Overwhelmed by latest surge, hospitals again delay elective surgeries

Hospitals across Indiana are once again delaying elective surgeries and procedures, and some warn they are operating near full capacity due to the latest COVID-19 surge.

Indiana University Health, the state’s largest hospital system, said it has delayed thousands of elective surgeries in recent weeks, although it is continuing to take urgent and emergency cases.

“People are in line to get surgery who can’t be operated on right now because of our COVID numbers, and our record-high census as well,” Dr. Paul Calkins, associate chief medical executive, said during a press briefing Thursday afternoon.

The latest surge of patients is beginning to overwhelm IU Health’s doctors, nurses and other members of the patient care team. On Thursday morning, the hospital system said it had enlisted the Indiana National Guard to help.

“Our people are incredibly tired,” Calkins said. “We were watching the numbers go down, and to have them turn back around and start going up again is just about the most disheartening thing I can imagine. People are really, really, really tired of this. You can only do this so long before it just becomes draining.”

The Indiana Hospital Association said hospitals across the state have been delaying nonurgent procedures for some time, but that has “increased significantly due to the surge,” spokeswoman Laura McCaffrey said.

She said all hospitals are prioritizing the most medically urgent procedures and are evaluating capacity daily, “and in some cases, even hour by hour.”

Dr. Christopher Weaver, IU Health’s chief clinical officer, said most of the COVID-19 patients are unvaccinated, although up to 20% are vaccinated, including some who are now in the intensive care unit.

“It’s really hard work, taking care of a whole lot of people right now,” Weaver said. “It’s a big emotional strain to take care of people who are really, really sick, many of whom are dying.”

Eskenazi Health said it is delaying elective procedures through mid-January, “so people can plan around it, rather than hearing about it week to week,” said Dr. David Crabb, chief medical officer.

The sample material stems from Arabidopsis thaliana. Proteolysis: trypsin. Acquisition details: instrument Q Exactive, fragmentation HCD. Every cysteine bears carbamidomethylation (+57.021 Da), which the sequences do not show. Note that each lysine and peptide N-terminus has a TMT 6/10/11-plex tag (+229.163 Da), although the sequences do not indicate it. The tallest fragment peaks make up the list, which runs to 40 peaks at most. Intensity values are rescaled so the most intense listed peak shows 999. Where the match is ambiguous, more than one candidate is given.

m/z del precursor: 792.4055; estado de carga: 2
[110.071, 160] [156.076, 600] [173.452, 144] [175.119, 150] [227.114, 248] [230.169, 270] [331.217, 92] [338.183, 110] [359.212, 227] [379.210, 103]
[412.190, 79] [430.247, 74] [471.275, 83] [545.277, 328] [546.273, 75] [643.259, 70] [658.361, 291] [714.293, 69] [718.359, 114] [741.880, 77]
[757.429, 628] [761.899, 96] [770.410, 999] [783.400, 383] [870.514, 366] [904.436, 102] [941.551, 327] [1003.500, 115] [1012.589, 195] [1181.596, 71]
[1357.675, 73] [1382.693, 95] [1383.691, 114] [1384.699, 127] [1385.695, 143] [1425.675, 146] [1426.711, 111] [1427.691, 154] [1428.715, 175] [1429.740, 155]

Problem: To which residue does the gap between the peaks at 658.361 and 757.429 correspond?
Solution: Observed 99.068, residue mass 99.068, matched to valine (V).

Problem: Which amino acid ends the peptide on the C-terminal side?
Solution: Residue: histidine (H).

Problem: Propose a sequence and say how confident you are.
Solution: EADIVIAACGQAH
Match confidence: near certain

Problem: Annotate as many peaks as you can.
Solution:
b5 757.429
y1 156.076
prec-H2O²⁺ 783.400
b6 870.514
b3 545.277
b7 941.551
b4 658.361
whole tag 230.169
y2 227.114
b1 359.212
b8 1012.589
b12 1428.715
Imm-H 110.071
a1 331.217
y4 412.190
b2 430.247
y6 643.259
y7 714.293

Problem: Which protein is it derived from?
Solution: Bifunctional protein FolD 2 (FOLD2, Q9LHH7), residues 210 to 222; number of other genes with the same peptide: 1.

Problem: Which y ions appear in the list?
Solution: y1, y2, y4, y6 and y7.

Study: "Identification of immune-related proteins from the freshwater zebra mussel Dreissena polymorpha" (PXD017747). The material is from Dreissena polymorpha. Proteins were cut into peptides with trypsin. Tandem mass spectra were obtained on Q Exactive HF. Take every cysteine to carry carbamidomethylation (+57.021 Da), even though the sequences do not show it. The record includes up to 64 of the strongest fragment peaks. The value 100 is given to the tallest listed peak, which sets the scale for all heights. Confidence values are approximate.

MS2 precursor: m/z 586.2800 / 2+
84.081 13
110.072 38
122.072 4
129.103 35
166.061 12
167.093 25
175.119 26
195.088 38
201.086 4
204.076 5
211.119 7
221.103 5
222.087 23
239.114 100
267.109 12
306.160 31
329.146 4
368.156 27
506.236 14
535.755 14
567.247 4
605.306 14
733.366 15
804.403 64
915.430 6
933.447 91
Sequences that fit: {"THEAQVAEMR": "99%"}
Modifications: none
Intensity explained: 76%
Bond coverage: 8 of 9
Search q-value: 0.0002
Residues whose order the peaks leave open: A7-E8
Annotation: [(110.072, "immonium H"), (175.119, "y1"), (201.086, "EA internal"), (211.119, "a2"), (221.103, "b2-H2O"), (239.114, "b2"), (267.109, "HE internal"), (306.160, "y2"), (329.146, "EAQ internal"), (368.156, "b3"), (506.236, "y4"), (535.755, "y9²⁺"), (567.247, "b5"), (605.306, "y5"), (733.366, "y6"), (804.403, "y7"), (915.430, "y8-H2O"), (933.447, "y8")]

He said the hospital, which has 327 beds, had 376 inpatients on Monday, about 50 of them with COVID-19. The hospital has created other temporary sites for patients while waiting for beds to open on the nursing floors, including in clinical areas and in the emergency room.

Franciscan Health said it has begun using a priority scoring system to determine which cases are safe to defer and which need to proceed as soon as possible.

“This approach allows us to match our caseload, both inpatients and outpatients, with available beds and staff on a daily basis,” Franciscan said in a statement on Thursday.

Since mid-November, the number of COVID hospitalizations at Franciscan’s main campus on the south side has increased nearly threefold from the low 20s to the mid-60s. The system’s Mooresville hospital has set new records in the past few days with more than 20 COVID inpatients, many of whom are critically ill.

Community Health Network said it is determining on a day-to-day basis whether it needs to reschedule elective surgeries to make sure all patients who need them have beds available to them. It did not say how many surgeries it has delayed.

“We monitor staffing and are working with staff to make sure they don’t face burnout,” the system said in a statement.

Reid Health, based in Richmond, said Wednesday it has paused all elective inpatient surgeries and that it remains on “critical bed status.” It said all scheduled surgeries will be reviewed for urgency, and the surgeon’s office will reach out to those patients who need to be rescheduled.

A spokeswoman for Ascension St. Vincent said Thursday that none of its Indiana hospitals were delaying surgeries at present.

IU Health said its emergency rooms are backing up, as many of the 16 hospitals in its system are filling to capacity because there are no spare rooms or beds in the nursing units.

Hospital officials are trying to get people through the system and discharged to free up beds, Calkins said.

On Wednesday, the system was caring for more than 440 COVID-19 patients. Based on the rate that cases are climbing, it predicted it could have 575 COVID-19 patients by the end of the year. That would surpass the system’s census peak of 517 COVID patients on Dec. 14 of last year.

In the meantime, IU Health, like many other hospitals, is trying to cope with a severe nursing shortage, as nurses quit, retire or take new assignments. The system has spent millions of dollars hiring short-term “traveling nurses” to fill in but is concerned the latest surge will take its toll.

“One of the huge problems we’re concerned about is whether this is going to lead to more staff losses,” Calkins said, “because people just get to the end of their rope.”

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